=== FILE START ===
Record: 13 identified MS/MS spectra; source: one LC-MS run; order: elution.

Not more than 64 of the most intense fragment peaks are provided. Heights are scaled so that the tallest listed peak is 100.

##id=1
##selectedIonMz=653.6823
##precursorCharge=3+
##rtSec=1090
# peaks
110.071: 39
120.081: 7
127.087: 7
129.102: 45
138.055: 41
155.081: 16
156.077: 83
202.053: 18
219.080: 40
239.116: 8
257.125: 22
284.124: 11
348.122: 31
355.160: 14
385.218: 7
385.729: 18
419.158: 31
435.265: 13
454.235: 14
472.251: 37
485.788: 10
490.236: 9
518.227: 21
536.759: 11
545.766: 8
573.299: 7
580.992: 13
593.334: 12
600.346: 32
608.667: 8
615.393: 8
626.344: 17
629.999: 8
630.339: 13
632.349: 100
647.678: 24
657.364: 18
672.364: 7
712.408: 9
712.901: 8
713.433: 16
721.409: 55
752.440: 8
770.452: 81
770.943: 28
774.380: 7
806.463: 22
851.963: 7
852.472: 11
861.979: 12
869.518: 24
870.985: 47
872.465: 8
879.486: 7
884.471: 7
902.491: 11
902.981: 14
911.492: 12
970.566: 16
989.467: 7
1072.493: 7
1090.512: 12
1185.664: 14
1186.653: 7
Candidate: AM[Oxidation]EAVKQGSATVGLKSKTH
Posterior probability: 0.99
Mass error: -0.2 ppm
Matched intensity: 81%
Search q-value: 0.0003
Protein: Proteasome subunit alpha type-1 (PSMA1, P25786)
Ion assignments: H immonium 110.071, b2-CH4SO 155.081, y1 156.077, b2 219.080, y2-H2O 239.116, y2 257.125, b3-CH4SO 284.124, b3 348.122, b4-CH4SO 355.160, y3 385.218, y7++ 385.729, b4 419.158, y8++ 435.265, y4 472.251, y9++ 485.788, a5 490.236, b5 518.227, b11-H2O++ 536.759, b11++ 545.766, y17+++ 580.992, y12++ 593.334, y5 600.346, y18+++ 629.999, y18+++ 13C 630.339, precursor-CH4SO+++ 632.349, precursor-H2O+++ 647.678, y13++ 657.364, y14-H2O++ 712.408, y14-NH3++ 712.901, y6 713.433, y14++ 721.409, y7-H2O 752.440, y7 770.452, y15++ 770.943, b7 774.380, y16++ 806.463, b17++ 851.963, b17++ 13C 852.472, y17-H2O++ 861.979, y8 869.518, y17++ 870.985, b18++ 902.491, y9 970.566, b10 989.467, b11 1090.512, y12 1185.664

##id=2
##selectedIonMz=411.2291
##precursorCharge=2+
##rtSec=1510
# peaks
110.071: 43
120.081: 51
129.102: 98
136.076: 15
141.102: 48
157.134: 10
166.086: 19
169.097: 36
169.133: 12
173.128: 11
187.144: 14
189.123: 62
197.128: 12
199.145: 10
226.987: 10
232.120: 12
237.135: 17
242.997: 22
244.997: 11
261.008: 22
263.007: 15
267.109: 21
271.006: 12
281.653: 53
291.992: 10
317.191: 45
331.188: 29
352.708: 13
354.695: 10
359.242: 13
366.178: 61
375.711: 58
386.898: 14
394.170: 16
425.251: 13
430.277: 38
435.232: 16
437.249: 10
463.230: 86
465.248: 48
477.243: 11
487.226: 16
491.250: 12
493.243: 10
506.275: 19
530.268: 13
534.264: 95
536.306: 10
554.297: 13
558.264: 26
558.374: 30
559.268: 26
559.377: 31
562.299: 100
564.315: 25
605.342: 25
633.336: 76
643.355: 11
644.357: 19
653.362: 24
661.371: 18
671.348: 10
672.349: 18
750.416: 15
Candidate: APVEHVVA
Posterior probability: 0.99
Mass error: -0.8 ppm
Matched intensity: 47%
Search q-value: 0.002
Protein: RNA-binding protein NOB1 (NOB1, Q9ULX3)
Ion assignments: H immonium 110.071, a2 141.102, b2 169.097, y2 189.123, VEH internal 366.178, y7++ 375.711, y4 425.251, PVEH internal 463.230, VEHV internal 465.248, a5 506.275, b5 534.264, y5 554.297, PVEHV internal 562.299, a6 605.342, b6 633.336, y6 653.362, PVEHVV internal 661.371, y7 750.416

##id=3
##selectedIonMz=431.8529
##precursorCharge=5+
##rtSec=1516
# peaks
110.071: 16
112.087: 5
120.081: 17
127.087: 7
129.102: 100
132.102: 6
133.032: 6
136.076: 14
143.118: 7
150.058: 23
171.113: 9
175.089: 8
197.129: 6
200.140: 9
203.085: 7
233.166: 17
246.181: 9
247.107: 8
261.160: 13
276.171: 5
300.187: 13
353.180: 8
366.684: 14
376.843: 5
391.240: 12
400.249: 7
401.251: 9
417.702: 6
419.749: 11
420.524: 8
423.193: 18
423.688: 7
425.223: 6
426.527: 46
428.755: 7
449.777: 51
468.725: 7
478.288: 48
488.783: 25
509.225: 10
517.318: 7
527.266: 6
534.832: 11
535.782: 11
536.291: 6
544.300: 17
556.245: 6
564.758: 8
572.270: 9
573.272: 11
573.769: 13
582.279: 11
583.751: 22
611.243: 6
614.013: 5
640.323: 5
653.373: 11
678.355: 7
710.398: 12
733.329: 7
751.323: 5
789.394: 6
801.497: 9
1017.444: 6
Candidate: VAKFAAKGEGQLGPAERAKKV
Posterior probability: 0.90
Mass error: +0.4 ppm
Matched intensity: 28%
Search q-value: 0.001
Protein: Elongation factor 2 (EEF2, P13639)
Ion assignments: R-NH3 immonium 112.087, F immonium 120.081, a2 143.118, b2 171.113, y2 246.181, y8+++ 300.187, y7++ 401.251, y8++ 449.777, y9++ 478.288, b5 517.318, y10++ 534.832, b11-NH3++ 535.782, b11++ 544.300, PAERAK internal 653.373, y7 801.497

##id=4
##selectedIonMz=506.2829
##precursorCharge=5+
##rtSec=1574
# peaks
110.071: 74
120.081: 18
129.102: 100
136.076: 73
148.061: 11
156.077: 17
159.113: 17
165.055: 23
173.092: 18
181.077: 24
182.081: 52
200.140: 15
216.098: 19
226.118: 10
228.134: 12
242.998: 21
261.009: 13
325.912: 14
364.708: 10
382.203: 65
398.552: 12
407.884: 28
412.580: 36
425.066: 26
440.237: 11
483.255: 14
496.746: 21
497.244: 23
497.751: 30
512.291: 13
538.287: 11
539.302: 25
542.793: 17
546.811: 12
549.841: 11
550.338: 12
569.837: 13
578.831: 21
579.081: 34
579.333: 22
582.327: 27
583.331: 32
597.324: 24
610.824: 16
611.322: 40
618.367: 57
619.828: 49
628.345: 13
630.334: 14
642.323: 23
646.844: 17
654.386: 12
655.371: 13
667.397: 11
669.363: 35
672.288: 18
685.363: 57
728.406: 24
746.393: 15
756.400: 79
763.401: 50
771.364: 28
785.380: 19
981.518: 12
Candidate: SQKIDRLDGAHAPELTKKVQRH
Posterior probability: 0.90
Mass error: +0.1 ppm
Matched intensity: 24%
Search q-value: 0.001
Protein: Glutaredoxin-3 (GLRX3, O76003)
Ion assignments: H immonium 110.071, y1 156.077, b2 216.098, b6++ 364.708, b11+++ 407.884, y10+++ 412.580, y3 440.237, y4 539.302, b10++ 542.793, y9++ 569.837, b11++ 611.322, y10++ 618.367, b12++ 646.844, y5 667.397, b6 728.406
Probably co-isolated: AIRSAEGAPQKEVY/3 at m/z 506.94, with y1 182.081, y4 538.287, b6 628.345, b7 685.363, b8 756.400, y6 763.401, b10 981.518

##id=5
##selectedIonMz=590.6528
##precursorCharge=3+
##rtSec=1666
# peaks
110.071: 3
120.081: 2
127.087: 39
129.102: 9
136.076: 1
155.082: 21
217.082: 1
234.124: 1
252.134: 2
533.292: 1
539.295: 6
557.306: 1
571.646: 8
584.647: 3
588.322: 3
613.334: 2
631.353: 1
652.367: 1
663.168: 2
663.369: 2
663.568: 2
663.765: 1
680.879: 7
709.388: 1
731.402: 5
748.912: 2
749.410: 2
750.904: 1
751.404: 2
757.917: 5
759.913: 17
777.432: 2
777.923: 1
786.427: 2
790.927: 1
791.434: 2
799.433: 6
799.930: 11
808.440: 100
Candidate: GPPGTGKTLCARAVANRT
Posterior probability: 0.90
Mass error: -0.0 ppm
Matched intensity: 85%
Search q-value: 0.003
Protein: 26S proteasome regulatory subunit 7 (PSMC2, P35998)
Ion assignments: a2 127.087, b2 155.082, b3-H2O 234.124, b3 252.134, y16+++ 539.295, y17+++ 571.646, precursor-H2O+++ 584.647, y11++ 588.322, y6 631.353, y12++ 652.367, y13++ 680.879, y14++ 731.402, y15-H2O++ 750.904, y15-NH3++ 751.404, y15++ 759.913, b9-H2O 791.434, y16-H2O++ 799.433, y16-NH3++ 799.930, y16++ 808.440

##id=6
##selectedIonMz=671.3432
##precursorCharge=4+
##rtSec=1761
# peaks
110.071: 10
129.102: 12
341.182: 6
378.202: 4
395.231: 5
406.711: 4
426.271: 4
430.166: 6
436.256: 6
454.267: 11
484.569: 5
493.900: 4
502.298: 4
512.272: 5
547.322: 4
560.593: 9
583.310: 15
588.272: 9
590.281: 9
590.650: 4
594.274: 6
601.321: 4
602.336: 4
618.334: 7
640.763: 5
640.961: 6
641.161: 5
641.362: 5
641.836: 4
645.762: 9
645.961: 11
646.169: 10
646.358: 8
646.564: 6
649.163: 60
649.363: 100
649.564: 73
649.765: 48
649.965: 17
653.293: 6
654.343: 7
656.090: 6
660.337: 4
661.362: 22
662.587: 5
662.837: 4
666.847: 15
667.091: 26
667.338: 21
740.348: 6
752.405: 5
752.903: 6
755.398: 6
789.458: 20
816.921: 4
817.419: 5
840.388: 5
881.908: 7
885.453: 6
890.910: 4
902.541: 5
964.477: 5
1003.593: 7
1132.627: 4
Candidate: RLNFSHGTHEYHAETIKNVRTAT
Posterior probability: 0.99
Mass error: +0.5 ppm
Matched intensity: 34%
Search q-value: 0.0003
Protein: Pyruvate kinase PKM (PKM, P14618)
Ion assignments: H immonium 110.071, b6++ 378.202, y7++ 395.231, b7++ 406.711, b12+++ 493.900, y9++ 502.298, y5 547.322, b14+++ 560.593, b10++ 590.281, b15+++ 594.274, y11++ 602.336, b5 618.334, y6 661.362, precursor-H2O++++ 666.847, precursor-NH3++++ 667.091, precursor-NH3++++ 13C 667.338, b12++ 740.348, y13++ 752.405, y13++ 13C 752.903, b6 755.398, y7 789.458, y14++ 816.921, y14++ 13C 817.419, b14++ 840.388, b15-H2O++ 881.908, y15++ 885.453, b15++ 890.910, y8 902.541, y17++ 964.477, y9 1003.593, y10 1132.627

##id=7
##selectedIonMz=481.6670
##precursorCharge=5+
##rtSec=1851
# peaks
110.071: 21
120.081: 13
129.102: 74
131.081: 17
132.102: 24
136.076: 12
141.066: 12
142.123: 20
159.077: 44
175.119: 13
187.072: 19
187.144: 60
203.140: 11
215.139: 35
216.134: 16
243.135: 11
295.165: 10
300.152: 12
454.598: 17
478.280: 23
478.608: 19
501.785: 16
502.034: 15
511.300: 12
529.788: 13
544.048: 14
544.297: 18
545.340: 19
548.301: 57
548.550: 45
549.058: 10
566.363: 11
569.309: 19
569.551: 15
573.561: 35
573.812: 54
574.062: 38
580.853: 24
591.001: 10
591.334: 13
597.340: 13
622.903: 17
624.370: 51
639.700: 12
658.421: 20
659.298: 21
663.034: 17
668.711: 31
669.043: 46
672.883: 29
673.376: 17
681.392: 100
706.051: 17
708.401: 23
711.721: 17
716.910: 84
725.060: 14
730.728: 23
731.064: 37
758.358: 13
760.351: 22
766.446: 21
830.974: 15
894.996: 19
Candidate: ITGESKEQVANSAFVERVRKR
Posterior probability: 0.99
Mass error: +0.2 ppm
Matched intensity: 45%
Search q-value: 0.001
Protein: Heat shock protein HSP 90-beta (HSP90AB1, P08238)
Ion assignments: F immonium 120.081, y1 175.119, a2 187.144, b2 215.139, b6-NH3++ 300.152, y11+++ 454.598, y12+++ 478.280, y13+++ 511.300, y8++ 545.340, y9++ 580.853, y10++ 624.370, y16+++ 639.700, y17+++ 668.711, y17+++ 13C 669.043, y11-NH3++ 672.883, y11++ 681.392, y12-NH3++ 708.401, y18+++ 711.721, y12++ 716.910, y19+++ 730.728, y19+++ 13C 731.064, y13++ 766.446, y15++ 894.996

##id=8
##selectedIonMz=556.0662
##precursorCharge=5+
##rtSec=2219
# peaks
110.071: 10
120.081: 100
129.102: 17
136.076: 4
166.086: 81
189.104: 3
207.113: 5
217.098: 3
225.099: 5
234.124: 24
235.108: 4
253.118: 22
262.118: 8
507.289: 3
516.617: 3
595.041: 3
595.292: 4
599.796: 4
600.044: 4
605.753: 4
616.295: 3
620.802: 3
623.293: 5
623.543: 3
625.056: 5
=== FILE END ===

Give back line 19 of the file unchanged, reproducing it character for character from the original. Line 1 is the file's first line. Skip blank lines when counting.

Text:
284.124: 11